As the Adirondack Mountain Club closes its centennial year, it’s important to note the hard work behind building trails and maintaining backcountry areas of the Adirondacks that has sustained these recreational networks since 1922. While we’ve covered ADK’s Summit Steward Program, the other driving force behind the club’s success is the team of trained staff doing incredibly physical labor across the over-2,000 miles of trails—the Professional Trail Crew. Read up on some of ADK’s most recent projects below to get a better understanding of the maintainers of our beloved Adirondack Park.

“Founded in 1979, ADK’s professional trail crew is New York’s premiere wilderness trail work program. Using only hand tools and human power, crew members work throughout the summer to build sustainably designed trails in remote Adirondack backcountry locations. Whether it’s building turnpikes in backcountry passes or constructing cairns on the summits of high peaks, our professional trail crew is up to the task.”

Setting rocks, buildig water management infrastructure, step and cairn construction are just a few things the trail crew take on using only hand tools and human power. Most recently, the crew and volunteer groups finished the first phase of a new and improved Mount Jo Long Trail. Serving over 15,000 hikers a year, Mount Jo is an iconic mountain in North Elba that is often visited by first-time outdoor recreators—in 2020, it was noted for needing an upgrade. “Through sustainable trail design, the new Mount Jo Long Trail increases hiker safety and reduces impacts to surrounding vegetation and soils,” says ADK Trails Manager Charlotte Staats.

Another project included a partnership with The Nature Conservancy to improve access at Silver Lake Bog Preserve, “a publicly accessible 98-acre property that features a boardwalk that winds through an ancient peatland bog, the unsung hero of carbon capture, hardwood forests, and spectacular views of the surrounding landscape.” Work included rebuilding a bridge, rerouting unsustainable trail sections, and establishing a formal trail to the bluff viewpoint, which includes wooden ladders to increase safety and protect the Preserve. The improved trail travels 1.5 miles through the Preserve and features a 200-foot bluff overlooking Silver Lake and Whiteface Mountain.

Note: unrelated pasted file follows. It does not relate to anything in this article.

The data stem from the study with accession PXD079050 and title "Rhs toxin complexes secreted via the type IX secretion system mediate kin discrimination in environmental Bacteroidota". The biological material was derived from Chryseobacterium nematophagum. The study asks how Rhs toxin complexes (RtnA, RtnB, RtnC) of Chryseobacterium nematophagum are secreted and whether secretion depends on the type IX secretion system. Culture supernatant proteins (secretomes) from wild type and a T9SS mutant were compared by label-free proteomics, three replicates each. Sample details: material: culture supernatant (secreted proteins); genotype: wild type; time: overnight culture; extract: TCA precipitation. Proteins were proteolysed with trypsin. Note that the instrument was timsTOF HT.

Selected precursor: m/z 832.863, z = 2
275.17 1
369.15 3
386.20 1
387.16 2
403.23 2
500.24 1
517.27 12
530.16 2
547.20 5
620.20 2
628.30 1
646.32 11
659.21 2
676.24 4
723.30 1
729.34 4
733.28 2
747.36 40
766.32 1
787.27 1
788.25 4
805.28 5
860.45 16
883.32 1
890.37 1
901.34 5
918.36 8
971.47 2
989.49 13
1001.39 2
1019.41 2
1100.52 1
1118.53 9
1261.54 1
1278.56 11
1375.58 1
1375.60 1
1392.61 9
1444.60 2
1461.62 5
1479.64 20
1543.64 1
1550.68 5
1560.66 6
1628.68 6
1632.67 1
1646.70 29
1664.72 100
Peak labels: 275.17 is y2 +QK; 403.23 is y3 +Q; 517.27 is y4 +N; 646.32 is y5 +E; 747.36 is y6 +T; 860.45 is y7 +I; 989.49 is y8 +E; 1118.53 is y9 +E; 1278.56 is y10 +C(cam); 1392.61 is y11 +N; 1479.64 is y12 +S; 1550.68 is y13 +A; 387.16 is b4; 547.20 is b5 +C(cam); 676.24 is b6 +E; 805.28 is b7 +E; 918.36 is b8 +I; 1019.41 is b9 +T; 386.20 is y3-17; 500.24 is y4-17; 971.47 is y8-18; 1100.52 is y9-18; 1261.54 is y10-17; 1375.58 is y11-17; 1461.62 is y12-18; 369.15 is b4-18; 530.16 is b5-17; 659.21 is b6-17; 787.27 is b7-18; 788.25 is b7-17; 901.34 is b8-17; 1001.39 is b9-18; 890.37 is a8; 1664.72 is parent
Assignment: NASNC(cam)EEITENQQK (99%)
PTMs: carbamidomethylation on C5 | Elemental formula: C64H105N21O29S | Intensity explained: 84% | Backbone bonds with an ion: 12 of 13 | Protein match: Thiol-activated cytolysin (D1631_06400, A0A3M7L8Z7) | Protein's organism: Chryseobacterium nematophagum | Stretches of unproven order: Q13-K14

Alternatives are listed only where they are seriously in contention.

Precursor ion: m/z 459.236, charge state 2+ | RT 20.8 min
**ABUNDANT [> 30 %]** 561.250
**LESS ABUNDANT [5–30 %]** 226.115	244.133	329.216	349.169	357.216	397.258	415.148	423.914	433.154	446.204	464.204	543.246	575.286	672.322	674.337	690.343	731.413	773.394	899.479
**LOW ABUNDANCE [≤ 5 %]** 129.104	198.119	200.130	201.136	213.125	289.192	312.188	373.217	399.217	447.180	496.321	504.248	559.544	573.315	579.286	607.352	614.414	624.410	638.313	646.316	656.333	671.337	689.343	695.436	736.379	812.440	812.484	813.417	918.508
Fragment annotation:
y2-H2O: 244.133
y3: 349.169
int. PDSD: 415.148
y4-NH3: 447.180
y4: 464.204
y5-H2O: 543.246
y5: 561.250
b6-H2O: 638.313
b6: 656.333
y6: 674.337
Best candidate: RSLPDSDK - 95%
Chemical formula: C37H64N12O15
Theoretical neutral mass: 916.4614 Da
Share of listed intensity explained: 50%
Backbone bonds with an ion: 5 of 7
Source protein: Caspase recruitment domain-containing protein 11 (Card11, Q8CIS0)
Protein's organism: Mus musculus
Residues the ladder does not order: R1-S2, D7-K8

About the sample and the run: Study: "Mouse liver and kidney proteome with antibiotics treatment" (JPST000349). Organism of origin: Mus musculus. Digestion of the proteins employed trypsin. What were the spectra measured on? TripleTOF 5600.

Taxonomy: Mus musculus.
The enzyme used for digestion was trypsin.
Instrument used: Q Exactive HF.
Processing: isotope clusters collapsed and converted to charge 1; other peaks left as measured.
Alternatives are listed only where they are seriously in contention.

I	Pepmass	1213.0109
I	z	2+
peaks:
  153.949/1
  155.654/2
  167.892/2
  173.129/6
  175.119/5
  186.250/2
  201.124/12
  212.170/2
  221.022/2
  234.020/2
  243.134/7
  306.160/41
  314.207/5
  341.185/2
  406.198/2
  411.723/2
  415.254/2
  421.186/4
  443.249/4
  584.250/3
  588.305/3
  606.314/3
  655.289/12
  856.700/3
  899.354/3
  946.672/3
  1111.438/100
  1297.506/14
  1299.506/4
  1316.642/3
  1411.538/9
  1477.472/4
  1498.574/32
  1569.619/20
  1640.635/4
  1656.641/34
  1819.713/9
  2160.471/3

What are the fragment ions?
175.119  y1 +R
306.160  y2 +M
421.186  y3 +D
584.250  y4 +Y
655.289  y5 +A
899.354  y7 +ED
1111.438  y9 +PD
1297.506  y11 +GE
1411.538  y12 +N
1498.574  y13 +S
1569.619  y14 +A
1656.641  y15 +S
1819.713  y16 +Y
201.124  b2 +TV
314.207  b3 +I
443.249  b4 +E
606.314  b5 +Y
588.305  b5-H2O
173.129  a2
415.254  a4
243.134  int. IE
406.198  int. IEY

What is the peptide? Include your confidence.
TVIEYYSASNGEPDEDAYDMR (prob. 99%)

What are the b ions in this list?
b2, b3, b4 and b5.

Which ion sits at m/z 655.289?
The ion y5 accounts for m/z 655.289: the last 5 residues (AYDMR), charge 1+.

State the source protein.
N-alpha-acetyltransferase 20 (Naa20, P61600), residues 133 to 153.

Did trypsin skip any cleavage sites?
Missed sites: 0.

Trail Crew at Silver Lake Bog. Courtesy: Adirondack Mountain Club

“Every year, ADK has more than 150 volunteers involved in volunteer trail projects and adoption programs,” said Staats. “With 2,200 miles of trail and over 200 lean-tos in the Adirondack Park to maintain, our volunteers are playing a major role in ensuring that people can continue to access and enjoy this amazing landscape.” This year, ADK volunteers spent over 8,000 hours giving back to the Adirondack Park through trail work. A job well done to the Adirondack Mountain Club team! If you’re interested in joining professional trail crew builds as a staff member or volunteer, visit adk.org/trail-work/. To see all upcoming volunteer opportunities, visit adk.org/volunteer/.

Other ways to support:

  • Educate fellow hikers through ADK’s Trailhead Stewardship Program (TSP)
  • Care take at a Campground (greet and assist ADK staff)
  • ADK membership (helps provide tools and resources to the trail crews and program educators— you get some parking perks and deals on lodging and guidebooks)
  • Adopt a Lean-to / Maintain a Trail or make a donation
  • Give back when you purchase an EMS x Cotopaxi ADK Teca, where 20% of proceeds go to ADK’s 2023 projects!
Courtesy: Nick Dagenais